Sherlock seems to take a moment to refocus, then gives a small smile. “John does, of course,” he says smoothly. Then, with a cheeky grin at John, he adds, “He is so very good at cleaning. Fastidious, even. He’ll dust the pollen right off the slide under the microscope if I’m not careful.”
“Oi – that was one time,” John can’t help but clarify, forgetting himself – or rather his surroundings – for a moment. “And if I didn’t clean once in a while, the flat would be in a sorry state indeed!”
Sherlock rolls his eyes. “Mrs. Hudson would intervene before things got too dire.”
“She’s not our housekeeper.”
“So she says, but I think the lady doth protest too much –”
“Your answer, if you please, John?” Carlton breaks in, and John blinks at him, having almost forgotten the man was there at all.
Sherlock huffs at the intrusion, but there’s a smile tucked into the curl of his lips, and John can’t help but shake his head and smile as well. He lifts his answer card to show his answer: I do
They get full points and a smattering of applause.
The next question is a bit more challenging: “What will your spouse say is the source of the most bickering?”
Oh god. John just manages to keep from snorting. There’s so much that they quibble about each day – proper safety procedures, the correct way to respond to minor crises and major traumas, how one does not go about waking an ex-army doctor with PTSD up in the middle of the night by throwing him a gun and shouting at him to get dressed….
And yet, one almost daily point of contention sticks out among the peaks and valleys of their days together. When Carlton turns expectantly to him for his answer, John says, “The vegetable crisper,” and punctuates with a firm nod. Certainly it’s the one issue that Sherlock brings up almost as frequently as John does.
“Ah,” Carlton says with a knowing look. “Lets the veggies go a bit whiffy, does he?”
“What?” John barks out a laugh. “If only! It’s thumbs and livers and microwaved eyeballs that he lets go ‘whiffy’!” John shoots Sherlock a not-quite-mock glare; if Sherlock’s going to poke at fun at him with his answers, then John might as well get in a few of his own.
The audience is quiet, unsure whether to laugh or not.
“Your answer, Sherlock?” Carlton sounds unsure as to whether he wants to hear what Sherlock wrote or not.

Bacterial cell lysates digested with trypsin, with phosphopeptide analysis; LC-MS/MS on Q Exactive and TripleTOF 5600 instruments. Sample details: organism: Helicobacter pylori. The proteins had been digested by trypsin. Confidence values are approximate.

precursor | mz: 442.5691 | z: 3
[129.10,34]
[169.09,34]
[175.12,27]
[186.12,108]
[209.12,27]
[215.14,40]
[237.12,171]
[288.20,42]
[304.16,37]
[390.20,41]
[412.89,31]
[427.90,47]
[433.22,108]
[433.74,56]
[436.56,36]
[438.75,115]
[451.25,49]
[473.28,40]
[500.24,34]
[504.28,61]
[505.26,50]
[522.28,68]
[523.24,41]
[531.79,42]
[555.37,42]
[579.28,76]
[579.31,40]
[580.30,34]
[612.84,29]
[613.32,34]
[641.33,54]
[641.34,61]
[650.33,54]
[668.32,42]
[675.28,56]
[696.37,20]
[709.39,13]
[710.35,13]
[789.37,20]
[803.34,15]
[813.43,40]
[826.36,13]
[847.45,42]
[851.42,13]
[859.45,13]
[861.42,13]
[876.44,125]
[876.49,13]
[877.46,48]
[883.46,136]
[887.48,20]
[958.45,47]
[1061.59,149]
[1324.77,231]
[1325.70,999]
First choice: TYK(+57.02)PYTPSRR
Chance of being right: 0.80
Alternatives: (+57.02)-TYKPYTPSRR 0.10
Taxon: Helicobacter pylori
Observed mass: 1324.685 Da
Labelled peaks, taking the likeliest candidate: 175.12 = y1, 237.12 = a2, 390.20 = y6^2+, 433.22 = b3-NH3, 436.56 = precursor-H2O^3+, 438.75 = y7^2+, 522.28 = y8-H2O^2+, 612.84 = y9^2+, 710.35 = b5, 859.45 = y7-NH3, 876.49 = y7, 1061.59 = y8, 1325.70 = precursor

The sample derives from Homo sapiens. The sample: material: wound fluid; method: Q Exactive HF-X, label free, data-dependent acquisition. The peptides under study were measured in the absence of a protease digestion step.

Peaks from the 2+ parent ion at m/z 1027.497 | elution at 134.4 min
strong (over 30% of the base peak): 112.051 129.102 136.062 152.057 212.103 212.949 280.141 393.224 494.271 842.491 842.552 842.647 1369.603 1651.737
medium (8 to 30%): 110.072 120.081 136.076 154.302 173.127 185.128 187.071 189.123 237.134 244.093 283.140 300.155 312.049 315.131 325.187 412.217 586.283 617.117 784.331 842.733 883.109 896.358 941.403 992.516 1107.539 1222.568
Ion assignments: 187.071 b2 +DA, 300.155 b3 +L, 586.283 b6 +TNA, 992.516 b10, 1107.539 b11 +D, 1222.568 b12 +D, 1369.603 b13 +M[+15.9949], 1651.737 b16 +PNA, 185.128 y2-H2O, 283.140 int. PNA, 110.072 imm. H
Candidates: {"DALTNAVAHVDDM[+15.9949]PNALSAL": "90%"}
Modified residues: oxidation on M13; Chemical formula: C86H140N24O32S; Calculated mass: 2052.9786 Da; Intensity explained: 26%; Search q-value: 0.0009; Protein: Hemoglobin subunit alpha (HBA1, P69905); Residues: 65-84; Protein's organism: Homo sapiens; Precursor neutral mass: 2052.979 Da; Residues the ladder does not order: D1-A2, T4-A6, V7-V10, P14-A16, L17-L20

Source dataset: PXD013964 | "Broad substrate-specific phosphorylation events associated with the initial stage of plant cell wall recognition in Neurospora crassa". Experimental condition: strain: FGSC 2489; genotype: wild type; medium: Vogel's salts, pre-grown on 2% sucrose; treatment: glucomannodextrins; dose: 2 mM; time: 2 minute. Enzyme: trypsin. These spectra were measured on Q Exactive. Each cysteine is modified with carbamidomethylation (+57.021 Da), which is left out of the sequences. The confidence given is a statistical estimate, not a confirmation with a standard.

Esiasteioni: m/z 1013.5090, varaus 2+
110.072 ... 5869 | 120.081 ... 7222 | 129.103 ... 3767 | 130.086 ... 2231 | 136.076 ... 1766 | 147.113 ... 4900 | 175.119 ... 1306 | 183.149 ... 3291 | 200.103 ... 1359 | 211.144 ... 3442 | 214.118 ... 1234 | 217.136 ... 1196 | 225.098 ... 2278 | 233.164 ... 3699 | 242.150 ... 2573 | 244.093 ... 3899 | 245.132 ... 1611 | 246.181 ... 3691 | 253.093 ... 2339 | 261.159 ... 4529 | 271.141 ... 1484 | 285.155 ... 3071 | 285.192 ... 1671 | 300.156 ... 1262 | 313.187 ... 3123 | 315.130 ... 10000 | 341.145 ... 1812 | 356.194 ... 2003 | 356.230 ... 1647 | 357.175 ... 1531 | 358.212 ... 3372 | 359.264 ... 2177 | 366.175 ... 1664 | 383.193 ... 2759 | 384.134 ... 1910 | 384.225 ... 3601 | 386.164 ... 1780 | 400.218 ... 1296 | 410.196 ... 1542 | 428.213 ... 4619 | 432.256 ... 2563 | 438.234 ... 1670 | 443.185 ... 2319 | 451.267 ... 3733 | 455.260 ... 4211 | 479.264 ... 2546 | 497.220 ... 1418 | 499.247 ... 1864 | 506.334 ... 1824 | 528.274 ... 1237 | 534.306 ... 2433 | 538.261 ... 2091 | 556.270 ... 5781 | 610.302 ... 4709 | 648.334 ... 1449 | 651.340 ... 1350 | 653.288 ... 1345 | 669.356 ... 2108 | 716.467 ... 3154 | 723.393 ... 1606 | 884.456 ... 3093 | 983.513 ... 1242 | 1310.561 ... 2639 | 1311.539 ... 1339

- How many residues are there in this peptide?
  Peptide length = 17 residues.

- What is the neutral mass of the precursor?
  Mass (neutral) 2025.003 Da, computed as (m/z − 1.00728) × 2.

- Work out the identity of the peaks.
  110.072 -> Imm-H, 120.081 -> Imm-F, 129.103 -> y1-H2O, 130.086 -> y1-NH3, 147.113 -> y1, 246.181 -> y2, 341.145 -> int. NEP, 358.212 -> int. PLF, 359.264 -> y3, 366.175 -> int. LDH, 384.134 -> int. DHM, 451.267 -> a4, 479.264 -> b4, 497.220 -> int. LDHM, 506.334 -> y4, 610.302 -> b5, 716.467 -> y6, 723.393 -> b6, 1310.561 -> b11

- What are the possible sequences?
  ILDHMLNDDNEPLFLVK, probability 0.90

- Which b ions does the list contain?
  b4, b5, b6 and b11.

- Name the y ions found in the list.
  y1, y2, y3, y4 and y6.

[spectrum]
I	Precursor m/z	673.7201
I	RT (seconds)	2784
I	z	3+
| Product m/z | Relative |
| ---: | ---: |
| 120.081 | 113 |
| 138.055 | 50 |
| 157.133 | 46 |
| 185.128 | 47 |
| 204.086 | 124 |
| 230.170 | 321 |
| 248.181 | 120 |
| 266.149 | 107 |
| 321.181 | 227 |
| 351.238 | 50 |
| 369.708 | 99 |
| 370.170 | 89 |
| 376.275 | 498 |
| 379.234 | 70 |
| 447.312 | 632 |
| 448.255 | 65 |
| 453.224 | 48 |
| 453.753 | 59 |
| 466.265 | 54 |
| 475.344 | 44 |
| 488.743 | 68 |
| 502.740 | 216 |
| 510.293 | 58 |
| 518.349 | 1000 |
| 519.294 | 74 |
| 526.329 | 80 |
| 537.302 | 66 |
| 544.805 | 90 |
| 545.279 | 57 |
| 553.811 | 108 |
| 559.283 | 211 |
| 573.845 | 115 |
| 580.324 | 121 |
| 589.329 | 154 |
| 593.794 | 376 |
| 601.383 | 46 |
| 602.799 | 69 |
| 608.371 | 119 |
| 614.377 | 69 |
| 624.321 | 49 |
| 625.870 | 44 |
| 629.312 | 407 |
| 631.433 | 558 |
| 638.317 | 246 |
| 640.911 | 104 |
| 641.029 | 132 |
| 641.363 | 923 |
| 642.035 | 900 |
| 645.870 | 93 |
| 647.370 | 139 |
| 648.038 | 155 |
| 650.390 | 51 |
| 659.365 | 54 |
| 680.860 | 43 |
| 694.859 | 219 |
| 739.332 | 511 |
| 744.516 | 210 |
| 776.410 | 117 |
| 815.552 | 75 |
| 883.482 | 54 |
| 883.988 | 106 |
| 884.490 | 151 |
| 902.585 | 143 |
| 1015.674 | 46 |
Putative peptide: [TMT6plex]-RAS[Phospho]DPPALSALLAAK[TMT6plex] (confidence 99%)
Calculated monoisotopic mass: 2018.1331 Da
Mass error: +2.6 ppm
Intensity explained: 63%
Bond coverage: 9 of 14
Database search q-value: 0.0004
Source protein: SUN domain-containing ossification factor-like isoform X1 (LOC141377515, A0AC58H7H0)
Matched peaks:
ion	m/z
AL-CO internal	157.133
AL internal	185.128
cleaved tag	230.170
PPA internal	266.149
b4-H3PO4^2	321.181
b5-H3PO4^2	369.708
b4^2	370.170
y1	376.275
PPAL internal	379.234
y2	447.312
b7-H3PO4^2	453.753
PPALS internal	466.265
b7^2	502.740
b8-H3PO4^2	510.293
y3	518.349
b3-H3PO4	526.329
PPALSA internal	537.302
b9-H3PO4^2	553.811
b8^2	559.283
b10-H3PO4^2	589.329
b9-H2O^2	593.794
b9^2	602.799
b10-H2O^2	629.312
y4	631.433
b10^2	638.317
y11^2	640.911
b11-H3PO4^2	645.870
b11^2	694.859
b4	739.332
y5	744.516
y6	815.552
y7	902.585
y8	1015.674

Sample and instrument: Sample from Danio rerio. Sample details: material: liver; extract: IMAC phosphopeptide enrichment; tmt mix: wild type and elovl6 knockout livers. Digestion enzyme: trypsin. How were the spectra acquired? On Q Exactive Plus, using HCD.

Sherlock clears his throat and holds up his card – which is almost completely covered with writing. The space that does not contain words contains a neatly labeled pie chart. John rolls his eyes and covers his mouth, hiding a grin that’s threatening to be more fond than is called for. The card reads:
The state of the refrigerator constitutes approx. 40% of our disagreements* – particularly the organ drawer, which John insists on calling the vegetablecrisper for some quaint reason.
*this approaches 60% if only counting domestic topics of discussion
The pie chart is neatly labeled as follows: organ drawer (vegetable crisper) 40%*; kitchen safety 20%, gun safety 15%, social niceties 10%, arguing with criminals 8%, sock indexing John’s socks without permission 5%, and miscellaneous (paperwork, disguises, how to remove red wine stains, etc.) 2%
John starts giggling behind his hand as he reads and tries desperately to keep it from becoming something louder and more noticeable. It doesn’t help that he can see Carlton mouth the words ‘sock indexing without permission’ as he reads through the chart labels.
“Honestly,” Sherlock is saying as John tries to calm himself, “if I don’t empty out the organ drawer every five to six days he gets positively shrewish.” He finally seems to notice Carlton’s look and John’s silent laughter. His eyes narrow. “Don’t you, darling?” His tone is petulant and plaintive, as if he thinks the bloody audience will see his version of sense and perhaps disabuse John of his silly notions of food safe spaces.
And that’s just too rich, so John chips in: “Yes, well William –” Sherlock’s peeved little gasp is worth the on-lookers’ bewilderment – “the once you had me do it you sulked for three days because I’d ‘upset your mould cultures,’ so now it’s exclusively your job, and –”
Sherlock turns to glare at John, mouth open and armed with something scathing no doubt – but just then Carlton pipes up: “Boys, boys, save some for round two, yes? And five points to team Watson while we’re at it, though honestly, I’ve never seen a couple go at each other for getting an answer right!”
Sherlock’s mouth shuts with a click, and something in the glare snaps, and then John is gasping for air as he laughs, loud as anything, Sherlock shaking through his own laughter beside him.
“Lads!” Carlton chides, his bewilderment evident, and John tries to swallow down his mirth even as it seems Sherlock attempts to hold his breath. “If we may…?” the presenter asks dryly, glancing off stage for a moment – probably checking the time, John thinks – rustling the paper he’s reading the questions from.
When John and Sherlock have finally reined in their laughter, Carlton asks the last question of round one:"What would your spouse say is his least favourite item in your closet?"
Beside him, Sherlock scribbles down something short and – by the sounds of it – severe. John is hard pressed not to start laughing all over again as he realizes the likely reason for Sherlock’s intensity.
“Care to go first, team Watson?” Carlton asks.
John can’t help the giggle that escapes him. “It’s probably one of my jumpers. He’s managed to burn two of them so far – I know that was you, Sherlock, don’t pull that face – but probably the Christmas jumper my sister knit me takes the prize. He can’t stand it. Gets this sort of…tight look about his mouth and eyes – yes, exactly that – there, you see?”